“On the Wednesday itself when the incident occurred it could have been avoided because a service user went to his existing care co-ordinator and stated his concern but she actually said he was nothing to do with her any more” Vee adds “Rob felt very upset and rejected by this and he attempted to call her from home later that afternoon after he had been to the drop-in. During the conversation she put the phone down on him and this provoked him to go direct to the premises to seek help. He charged out of the house in a state of distress.”

Rob drove to Cromwell House, and in the car park began drinking with the intention of killing himself, Vee explains. Instead, he decided to seek help and pressed the buzzer on the entry system of the building. He wasn’t allowed entry, the police were called and he was arrested.

“He was removed initially because they were flagging him up as a danger rather than taking him in, assessing him first and ascertaining his state of mind before taking any drastic action” says Vee “They got him arrested without any entry or without speaking to him which is diabolical. He has no history of violence at all.”

Friend and fellow service user, Steve Cullen, arrived on the scene to see Rob being confronted by police…

“Vee phoned me to say Rob that had just stormed out of the house saying he’d had enough” Steve recalls “I said `Don’t worry, I’ll go to Cromwell House and let the doctors know what’s going on and try and get some help and support for him’. But as I got there I saw four police officers surrounding Rob.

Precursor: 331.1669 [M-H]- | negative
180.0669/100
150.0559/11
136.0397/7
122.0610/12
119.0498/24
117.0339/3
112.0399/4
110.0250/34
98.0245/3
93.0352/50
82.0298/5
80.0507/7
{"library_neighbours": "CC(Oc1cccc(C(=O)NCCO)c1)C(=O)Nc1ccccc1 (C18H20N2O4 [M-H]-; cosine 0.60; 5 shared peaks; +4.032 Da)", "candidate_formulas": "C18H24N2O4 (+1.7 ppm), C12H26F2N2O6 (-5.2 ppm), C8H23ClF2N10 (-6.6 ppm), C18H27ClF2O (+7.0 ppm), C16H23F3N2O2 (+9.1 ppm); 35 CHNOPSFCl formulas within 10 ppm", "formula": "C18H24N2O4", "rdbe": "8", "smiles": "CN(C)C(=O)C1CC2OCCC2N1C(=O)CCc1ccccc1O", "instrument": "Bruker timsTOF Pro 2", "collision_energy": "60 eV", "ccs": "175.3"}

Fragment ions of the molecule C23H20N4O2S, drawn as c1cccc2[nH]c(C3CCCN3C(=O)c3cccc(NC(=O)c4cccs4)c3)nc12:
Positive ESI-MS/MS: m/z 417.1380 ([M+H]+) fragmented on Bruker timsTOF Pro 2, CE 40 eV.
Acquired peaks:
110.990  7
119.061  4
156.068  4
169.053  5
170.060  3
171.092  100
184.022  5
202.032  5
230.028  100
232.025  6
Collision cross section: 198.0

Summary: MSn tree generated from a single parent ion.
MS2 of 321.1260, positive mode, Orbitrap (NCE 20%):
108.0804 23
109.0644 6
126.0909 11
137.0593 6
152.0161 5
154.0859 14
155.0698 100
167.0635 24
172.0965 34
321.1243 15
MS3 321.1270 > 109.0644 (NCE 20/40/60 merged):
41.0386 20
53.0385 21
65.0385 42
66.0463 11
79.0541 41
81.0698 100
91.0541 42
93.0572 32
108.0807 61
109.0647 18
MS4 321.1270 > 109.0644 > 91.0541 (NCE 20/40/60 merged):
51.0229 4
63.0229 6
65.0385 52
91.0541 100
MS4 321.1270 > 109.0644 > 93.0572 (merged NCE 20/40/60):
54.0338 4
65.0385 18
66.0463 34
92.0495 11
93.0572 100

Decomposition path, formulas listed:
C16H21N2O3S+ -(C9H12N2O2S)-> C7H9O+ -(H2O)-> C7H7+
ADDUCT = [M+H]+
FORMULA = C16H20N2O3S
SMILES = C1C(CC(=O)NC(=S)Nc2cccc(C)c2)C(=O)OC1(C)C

“I went over to try and explain the situation to the police but all I got told was `Go away or you’re going to get yourself arrested as well'” he adds “I tried to explain that Rob had mental health issues and why he was going to Cromwell House but kept getting told to go away.”

Steve tried to speak to Rob’s doctor at Cromwell House but was told by a senior Community Psychiatric Nurse that he was with another client…

“He said `It’s nothing to do with us now, it’s a police matter, it’s coming up to 5pm and we’ve got to close the door’. And he told me to go” says Steve “Next thing I know another police van turned up and Rob was put in the back of it.”

Rob was not arrested for any act of aggression. He went willingly into the van and wasn’t handcuffed. Nor was he subsequently charged with any public order offence.

He was taken to Swinton Police Station and released at midnight, charged with drink driving… “He only had a drink whilst he was sat in the car park because he was going to take an overdose with the alcohol” says Steve “but he wasn’t actually driving the vehicle at the time.”